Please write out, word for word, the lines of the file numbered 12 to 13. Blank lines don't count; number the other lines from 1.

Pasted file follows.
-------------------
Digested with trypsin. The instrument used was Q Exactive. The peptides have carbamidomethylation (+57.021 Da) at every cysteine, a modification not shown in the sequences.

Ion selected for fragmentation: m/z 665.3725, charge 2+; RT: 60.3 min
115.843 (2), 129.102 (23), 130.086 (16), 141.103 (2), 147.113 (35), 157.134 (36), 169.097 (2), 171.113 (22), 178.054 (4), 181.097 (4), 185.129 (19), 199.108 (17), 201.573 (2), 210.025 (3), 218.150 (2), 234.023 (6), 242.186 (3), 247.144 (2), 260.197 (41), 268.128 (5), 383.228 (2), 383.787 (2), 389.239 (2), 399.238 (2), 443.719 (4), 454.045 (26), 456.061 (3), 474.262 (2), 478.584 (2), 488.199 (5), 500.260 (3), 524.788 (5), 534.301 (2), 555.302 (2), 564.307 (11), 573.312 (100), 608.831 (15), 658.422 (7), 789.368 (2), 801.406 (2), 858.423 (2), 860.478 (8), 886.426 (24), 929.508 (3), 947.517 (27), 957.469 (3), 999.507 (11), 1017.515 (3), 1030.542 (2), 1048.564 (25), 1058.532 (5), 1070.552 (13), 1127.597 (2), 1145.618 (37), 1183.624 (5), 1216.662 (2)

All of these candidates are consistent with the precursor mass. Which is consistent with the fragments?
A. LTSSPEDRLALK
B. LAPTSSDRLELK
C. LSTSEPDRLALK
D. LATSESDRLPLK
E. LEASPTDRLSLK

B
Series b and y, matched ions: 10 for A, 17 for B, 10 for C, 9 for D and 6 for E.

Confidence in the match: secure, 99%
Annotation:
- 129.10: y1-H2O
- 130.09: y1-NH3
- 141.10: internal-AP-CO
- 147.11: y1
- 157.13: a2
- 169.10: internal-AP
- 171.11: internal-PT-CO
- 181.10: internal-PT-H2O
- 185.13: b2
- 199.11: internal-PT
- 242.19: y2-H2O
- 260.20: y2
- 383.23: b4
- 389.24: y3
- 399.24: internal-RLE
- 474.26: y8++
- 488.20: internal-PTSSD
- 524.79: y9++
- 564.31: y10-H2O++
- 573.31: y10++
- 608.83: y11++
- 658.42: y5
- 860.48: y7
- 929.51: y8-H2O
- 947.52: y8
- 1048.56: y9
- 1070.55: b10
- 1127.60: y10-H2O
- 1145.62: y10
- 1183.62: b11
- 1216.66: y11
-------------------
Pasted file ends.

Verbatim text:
Confidence in the match: secure, 99%
Annotation: